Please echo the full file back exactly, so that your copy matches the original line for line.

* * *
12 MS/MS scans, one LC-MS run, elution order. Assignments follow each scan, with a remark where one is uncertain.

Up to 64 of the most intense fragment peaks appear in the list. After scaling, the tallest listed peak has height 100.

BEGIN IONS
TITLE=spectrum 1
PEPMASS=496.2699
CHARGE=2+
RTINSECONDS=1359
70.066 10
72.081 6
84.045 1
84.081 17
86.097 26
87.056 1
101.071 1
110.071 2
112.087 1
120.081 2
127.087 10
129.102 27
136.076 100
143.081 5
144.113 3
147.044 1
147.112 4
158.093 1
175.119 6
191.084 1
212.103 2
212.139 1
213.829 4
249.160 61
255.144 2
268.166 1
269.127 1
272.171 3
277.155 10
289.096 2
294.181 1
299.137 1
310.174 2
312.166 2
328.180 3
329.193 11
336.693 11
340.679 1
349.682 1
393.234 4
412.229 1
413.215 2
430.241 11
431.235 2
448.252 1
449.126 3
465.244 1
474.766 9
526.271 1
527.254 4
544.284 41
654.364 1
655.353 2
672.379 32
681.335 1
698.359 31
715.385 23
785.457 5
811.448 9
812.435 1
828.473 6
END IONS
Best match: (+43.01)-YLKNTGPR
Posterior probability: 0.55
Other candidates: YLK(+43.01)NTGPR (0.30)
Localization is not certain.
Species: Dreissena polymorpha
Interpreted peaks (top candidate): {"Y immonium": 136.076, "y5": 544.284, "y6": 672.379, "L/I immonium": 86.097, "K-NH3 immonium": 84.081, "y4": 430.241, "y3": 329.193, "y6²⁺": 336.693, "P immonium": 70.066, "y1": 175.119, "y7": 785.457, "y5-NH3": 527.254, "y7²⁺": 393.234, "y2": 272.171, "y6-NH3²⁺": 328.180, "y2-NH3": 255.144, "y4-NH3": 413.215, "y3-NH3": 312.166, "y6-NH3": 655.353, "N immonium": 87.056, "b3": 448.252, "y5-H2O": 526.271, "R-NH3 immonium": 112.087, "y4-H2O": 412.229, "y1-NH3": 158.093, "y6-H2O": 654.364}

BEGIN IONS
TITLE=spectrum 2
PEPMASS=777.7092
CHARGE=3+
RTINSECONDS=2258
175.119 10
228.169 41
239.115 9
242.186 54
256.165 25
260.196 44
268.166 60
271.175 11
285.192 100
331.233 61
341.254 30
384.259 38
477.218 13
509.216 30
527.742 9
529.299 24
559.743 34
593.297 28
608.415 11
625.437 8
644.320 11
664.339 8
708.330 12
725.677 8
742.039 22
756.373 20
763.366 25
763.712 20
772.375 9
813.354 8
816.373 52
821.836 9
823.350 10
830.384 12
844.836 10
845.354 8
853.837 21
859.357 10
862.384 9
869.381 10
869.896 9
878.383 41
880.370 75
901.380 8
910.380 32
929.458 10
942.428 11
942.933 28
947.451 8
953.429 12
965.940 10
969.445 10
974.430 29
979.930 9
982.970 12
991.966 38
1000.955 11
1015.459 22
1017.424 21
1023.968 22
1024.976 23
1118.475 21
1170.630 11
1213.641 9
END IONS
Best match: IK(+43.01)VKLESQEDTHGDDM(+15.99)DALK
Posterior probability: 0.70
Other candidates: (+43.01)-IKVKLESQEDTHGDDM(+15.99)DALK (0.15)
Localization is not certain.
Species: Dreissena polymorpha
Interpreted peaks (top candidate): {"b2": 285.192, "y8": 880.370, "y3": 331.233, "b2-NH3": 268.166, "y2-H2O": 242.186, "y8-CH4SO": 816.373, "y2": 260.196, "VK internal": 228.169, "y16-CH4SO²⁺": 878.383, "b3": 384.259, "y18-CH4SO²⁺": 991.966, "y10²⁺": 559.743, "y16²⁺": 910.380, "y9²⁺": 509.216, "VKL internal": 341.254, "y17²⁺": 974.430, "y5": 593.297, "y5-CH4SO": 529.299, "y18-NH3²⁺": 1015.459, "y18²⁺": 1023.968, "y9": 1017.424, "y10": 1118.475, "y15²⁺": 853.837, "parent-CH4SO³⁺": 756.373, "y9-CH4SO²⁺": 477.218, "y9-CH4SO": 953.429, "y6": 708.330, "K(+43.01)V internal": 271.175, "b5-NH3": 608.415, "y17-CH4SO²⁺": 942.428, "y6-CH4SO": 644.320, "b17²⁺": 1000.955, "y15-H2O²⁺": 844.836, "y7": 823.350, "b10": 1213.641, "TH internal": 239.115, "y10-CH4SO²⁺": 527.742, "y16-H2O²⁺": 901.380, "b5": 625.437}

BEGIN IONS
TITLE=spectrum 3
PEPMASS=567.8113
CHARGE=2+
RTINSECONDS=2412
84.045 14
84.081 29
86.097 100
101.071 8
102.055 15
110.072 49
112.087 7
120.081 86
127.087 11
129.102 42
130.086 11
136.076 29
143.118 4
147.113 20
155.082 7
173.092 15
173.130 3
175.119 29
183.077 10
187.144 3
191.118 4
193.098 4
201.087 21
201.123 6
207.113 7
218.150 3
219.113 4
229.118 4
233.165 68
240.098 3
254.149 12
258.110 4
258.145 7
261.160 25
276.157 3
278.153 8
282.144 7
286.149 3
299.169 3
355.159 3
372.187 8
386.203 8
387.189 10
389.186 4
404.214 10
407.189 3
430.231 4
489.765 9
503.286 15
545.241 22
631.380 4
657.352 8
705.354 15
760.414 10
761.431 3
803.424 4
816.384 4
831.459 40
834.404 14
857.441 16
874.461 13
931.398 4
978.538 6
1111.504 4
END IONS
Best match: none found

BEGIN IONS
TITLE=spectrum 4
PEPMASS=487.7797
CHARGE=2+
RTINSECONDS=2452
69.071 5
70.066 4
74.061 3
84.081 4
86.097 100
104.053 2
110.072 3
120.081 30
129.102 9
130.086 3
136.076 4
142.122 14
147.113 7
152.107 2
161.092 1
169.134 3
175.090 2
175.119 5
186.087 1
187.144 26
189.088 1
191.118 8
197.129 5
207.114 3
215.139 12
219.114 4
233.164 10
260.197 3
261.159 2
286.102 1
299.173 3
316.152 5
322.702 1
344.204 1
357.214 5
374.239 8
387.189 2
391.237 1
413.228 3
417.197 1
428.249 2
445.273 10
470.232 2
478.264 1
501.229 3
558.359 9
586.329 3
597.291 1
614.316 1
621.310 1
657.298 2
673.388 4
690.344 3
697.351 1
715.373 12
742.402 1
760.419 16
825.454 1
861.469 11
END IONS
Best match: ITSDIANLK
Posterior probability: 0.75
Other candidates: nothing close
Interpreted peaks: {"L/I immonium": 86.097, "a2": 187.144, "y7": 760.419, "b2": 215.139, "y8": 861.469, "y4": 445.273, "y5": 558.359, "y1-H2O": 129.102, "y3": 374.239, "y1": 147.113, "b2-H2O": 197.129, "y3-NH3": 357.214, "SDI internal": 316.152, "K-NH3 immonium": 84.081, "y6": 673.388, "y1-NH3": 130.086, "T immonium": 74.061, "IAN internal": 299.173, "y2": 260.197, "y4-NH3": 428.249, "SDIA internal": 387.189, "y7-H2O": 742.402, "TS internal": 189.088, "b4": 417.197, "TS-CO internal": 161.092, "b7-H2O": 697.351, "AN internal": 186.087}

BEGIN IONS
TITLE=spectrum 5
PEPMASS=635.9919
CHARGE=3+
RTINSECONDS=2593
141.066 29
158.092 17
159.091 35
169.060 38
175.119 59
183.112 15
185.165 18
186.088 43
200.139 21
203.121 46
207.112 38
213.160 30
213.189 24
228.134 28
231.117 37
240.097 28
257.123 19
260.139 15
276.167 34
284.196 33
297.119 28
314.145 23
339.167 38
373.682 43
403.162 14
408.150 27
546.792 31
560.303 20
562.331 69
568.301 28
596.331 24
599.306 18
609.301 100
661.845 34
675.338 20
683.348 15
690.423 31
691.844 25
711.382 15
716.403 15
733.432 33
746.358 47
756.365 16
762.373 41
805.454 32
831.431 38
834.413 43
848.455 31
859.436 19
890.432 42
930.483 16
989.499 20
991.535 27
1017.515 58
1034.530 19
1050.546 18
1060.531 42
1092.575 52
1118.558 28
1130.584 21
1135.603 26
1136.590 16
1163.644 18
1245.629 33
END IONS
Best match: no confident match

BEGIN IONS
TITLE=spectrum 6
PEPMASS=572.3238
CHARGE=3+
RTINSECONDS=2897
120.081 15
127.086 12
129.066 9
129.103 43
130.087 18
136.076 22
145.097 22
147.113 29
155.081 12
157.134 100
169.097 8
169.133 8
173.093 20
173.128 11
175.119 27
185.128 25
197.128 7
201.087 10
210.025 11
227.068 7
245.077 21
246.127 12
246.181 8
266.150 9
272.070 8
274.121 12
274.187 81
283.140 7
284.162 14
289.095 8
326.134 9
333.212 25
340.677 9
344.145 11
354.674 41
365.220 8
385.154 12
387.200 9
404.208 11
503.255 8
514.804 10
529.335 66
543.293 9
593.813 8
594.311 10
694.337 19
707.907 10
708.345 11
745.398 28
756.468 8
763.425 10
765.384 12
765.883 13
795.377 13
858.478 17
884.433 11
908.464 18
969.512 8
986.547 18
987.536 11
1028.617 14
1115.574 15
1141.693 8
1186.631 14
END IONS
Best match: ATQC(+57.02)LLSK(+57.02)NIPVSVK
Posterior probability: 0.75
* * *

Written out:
12 MS/MS scans, one LC-MS run, elution order. Assignments follow each scan, with a remark where one is uncertain.

Up to 64 of the most intense fragment peaks appear in the list. After scaling, the tallest listed peak has height 100.

BEGIN IONS
TITLE=spectrum 1
PEPMASS=496.2699
CHARGE=2+
RTINSECONDS=1359
70.066 10
72.081 6
84.045 1
84.081 17
86.097 26
87.056 1
101.071 1
110.071 2
112.087 1
120.081 2
127.087 10
129.102 27
136.076 100
143.081 5
144.113 3
147.044 1
147.112 4
158.093 1
175.119 6
191.084 1
212.103 2
212.139 1
213.829 4
249.160 61
255.144 2
268.166 1
269.127 1
272.171 3
277.155 10
289.096 2
294.181 1
299.137 1
310.174 2
312.166 2
328.180 3
329.193 11
336.693 11
340.679 1
349.682 1
393.234 4
412.229 1
413.215 2
430.241 11
431.235 2
448.252 1
449.126 3
465.244 1
474.766 9
526.271 1
527.254 4
544.284 41
654.364 1
655.353 2
672.379 32
681.335 1
698.359 31
715.385 23
785.457 5
811.448 9
812.435 1
828.473 6
END IONS
Best match: (+43.01)-YLKNTGPR
Posterior probability: 0.55
Other candidates: YLK(+43.01)NTGPR (0.30)
Localization is not certain.
Species: Dreissena polymorpha
Interpreted peaks (top candidate): {"Y immonium": 136.076, "y5": 544.284, "y6": 672.379, "L/I immonium": 86.097, "K-NH3 immonium": 84.081, "y4": 430.241, "y3": 329.193, "y6²⁺": 336.693, "P immonium": 70.066, "y1": 175.119, "y7": 785.457, "y5-NH3": 527.254, "y7²⁺": 393.234, "y2": 272.171, "y6-NH3²⁺": 328.180, "y2-NH3": 255.144, "y4-NH3": 413.215, "y3-NH3": 312.166, "y6-NH3": 655.353, "N immonium": 87.056, "b3": 448.252, "y5-H2O": 526.271, "R-NH3 immonium": 112.087, "y4-H2O": 412.229, "y1-NH3": 158.093, "y6-H2O": 654.364}

BEGIN IONS
TITLE=spectrum 2
PEPMASS=777.7092
CHARGE=3+
RTINSECONDS=2258
175.119 10
228.169 41
239.115 9
242.186 54
256.165 25
260.196 44
268.166 60
271.175 11
285.192 100
331.233 61
341.254 30
384.259 38
477.218 13
509.216 30
527.742 9
529.299 24
559.743 34
593.297 28
608.415 11
625.437 8
644.320 11
664.339 8
708.330 12
725.677 8
742.039 22
756.373 20
763.366 25
763.712 20
772.375 9
813.354 8
816.373 52
821.836 9
823.350 10
830.384 12
844.836 10
845.354 8
853.837 21
859.357 10
862.384 9
869.381 10
869.896 9
878.383 41
880.370 75
901.380 8
910.380 32
929.458 10
942.428 11
942.933 28
947.451 8
953.429 12
965.940 10
969.445 10
974.430 29
979.930 9
982.970 12
991.966 38
1000.955 11
1015.459 22
1017.424 21
1023.968 22
1024.976 23
1118.475 21
1170.630 11
1213.641 9
END IONS
Best match: IK(+43.01)VKLESQEDTHGDDM(+15.99)DALK
Posterior probability: 0.70
Other candidates: (+43.01)-IKVKLESQEDTHGDDM(+15.99)DALK (0.15)
Localization is not certain.
Species: Dreissena polymorpha
Interpreted peaks (top candidate): {"b2": 285.192, "y8": 880.370, "y3": 331.233, "b2-NH3": 268.166, "y2-H2O": 242.186, "y8-CH4SO": 816.373, "y2": 260.196, "VK internal": 228.169, "y16-CH4SO²⁺": 878.383, "b3": 384.259, "y18-CH4SO²⁺": 991.966, "y10²⁺": 559.743, "y16²⁺": 910.380, "y9²⁺": 509.216, "VKL internal": 341.254, "y17²⁺": 974.430, "y5": 593.297, "y5-CH4SO": 529.299, "y18-NH3²⁺": 1015.459, "y18²⁺": 1023.968, "y9": 1017.424, "y10": 1118.475, "y15²⁺": 853.837, "parent-CH4SO³⁺": 756.373, "y9-CH4SO²⁺": 477.218, "y9-CH4SO": 953.429, "y6": 708.330, "K(+43.01)V internal": 271.175, "b5-NH3": 608.415, "y17-CH4SO²⁺": 942.428, "y6-CH4SO": 644.320, "b17²⁺": 1000.955, "y15-H2O²⁺": 844.836, "y7": 823.350, "b10": 1213.641, "TH internal": 239.115, "y10-CH4SO²⁺": 527.742, "y16-H2O²⁺": 901.380, "b5": 625.437}

BEGIN IONS
TITLE=spectrum 3
PEPMASS=567.8113
CHARGE=2+
RTINSECONDS=2412
84.045 14
84.081 29
86.097 100
101.071 8
102.055 15
110.072 49
112.087 7
120.081 86
127.087 11
129.102 42
130.086 11
136.076 29
143.118 4
147.113 20
155.082 7
173.092 15
173.130 3
175.119 29
183.077 10
187.144 3
191.118 4
193.098 4
201.087 21
201.123 6
207.113 7
218.150 3
219.113 4
229.118 4
233.165 68
240.098 3
254.149 12
258.110 4
258.145 7
261.160 25
276.157 3
278.153 8
282.144 7
286.149 3
299.169 3
355.159 3
372.187 8
386.203 8
387.189 10
389.186 4
404.214 10
407.189 3
430.231 4
489.765 9
503.286 15
545.241 22
631.380 4
657.352 8
705.354 15
760.414 10
761.431 3
803.424 4
816.384 4
831.459 40
834.404 14
857.441 16
874.461 13
931.398 4
978.538 6
1111.504 4
END IONS
Best match: none found

BEGIN IONS
TITLE=spectrum 4
PEPMASS=487.7797
CHARGE=2+
RTINSECONDS=2452
69.071 5
70.066 4
74.061 3
84.081 4
86.097 100
104.053 2
110.072 3
120.081 30
129.102 9
130.086 3
136.076 4
142.122 14
147.113 7
152.107 2
161.092 1
169.134 3
175.090 2
175.119 5
186.087 1
187.144 26
189.088 1
191.118 8
197.129 5
207.114 3
215.139 12
219.114 4
233.164 10
260.197 3
261.159 2
286.102 1
299.173 3
316.152 5
322.702 1
344.204 1
357.214 5
374.239 8
387.189 2
391.237 1
413.228 3
417.197 1
428.249 2
445.273 10
470.232 2
478.264 1
501.229 3
558.359 9
586.329 3
597.291 1
614.316 1
621.310 1
657.298 2
673.388 4
690.344 3
697.351 1
715.373 12
742.402 1
760.419 16
825.454 1
861.469 11
END IONS
Best match: ITSDIANLK
Posterior probability: 0.75
Other candidates: nothing close
Interpreted peaks: {"L/I immonium": 86.097, "a2": 187.144, "y7": 760.419, "b2": 215.139, "y8": 861.469, "y4": 445.273, "y5": 558.359, "y1-H2O": 129.102, "y3": 374.239, "y1": 147.113, "b2-H2O": 197.129, "y3-NH3": 357.214, "SDI internal": 316.152, "K-NH3 immonium": 84.081, "y6": 673.388, "y1-NH3": 130.086, "T immonium": 74.061, "IAN internal": 299.173, "y2": 260.197, "y4-NH3": 428.249, "SDIA internal": 387.189, "y7-H2O": 742.402, "TS internal": 189.088, "b4": 417.197, "TS-CO internal": 161.092, "b7-H2O": 697.351, "AN internal": 186.087}

BEGIN IONS
TITLE=spectrum 5
PEPMASS=635.9919
CHARGE=3+
RTINSECONDS=2593
141.066 29
158.092 17
159.091 35
169.060 38
175.119 59
183.112 15
185.165 18
186.088 43
200.139 21
203.121 46
207.112 38
213.160 30
213.189 24
228.134 28
231.117 37
240.097 28
257.123 19
260.139 15
276.167 34
284.196 33
297.119 28
314.145 23
339.167 38
373.682 43
403.162 14
408.150 27
546.792 31
560.303 20
562.331 69
568.301 28
596.331 24
599.306 18
609.301 100
661.845 34
675.338 20
683.348 15
690.423 31
691.844 25
711.382 15
716.403 15
733.432 33
746.358 47
756.365 16
762.373 41
805.454 32
831.431 38
834.413 43
848.455 31
859.436 19
890.432 42
930.483 16
989.499 20
991.535 27
1017.515 58
1034.530 19
1050.546 18
1060.531 42
1092.575 52
1118.558 28
1130.584 21
1135.603 26
1136.590 16
1163.644 18
1245.629 33
END IONS
Best match: no confident match

BEGIN IONS
TITLE=spectrum 6
PEPMASS=572.3238
CHARGE=3+
RTINSECONDS=2897
120.081 15
127.086 12
129.066 9
129.103 43
130.087 18
136.076 22
145.097 22
147.113 29
155.081 12
157.134 100
169.097 8
169.133 8
173.093 20
173.128 11
175.119 27
185.128 25
197.128 7
201.087 10
210.025 11
227.068 7
245.077 21
246.127 12
246.181 8
266.150 9
272.070 8
274.121 12
274.187 81
283.140 7
284.162 14
289.095 8
326.134 9
333.212 25
340.677 9
344.145 11
354.674 41
365.220 8
385.154 12
387.200 9
404.208 11
503.255 8
514.804 10
529.335 66
543.293 9
593.813 8
594.311 10
694.337 19
707.907 10
708.345 11
745.398 28
756.468 8
763.425 10
765.384 12
765.883 13
795.377 13
858.478 17
884.433 11
908.464 18
969.512 8
986.547 18
987.536 11
1028.617 14
1115.574 15
1141.693 8
1186.631 14
END IONS
Best match: ATQC(+57.02)LLSK(+57.02)NIPVSVK
Posterior probability: 0.75